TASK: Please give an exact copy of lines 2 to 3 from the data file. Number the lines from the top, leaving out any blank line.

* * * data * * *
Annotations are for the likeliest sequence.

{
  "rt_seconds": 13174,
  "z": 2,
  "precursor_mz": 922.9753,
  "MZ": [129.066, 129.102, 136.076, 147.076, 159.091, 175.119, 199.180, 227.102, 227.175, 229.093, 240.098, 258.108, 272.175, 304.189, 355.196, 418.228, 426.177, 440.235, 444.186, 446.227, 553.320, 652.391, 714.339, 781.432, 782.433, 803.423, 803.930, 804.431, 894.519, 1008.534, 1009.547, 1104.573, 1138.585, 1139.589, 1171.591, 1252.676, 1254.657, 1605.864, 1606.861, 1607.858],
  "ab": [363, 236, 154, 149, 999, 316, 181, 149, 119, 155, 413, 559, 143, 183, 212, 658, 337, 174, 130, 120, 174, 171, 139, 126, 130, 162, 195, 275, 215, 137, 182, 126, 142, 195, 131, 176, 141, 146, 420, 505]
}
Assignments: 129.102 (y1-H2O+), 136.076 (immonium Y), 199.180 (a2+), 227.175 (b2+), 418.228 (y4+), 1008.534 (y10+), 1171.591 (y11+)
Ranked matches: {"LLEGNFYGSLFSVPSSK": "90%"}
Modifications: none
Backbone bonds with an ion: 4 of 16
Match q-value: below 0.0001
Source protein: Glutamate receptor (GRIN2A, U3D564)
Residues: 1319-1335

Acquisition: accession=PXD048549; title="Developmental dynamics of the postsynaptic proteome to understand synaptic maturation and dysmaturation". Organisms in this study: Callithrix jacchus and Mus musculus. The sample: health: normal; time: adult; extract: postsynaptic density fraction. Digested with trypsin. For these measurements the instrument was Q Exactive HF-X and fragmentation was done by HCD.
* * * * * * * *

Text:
{
  "rt_seconds": 13174,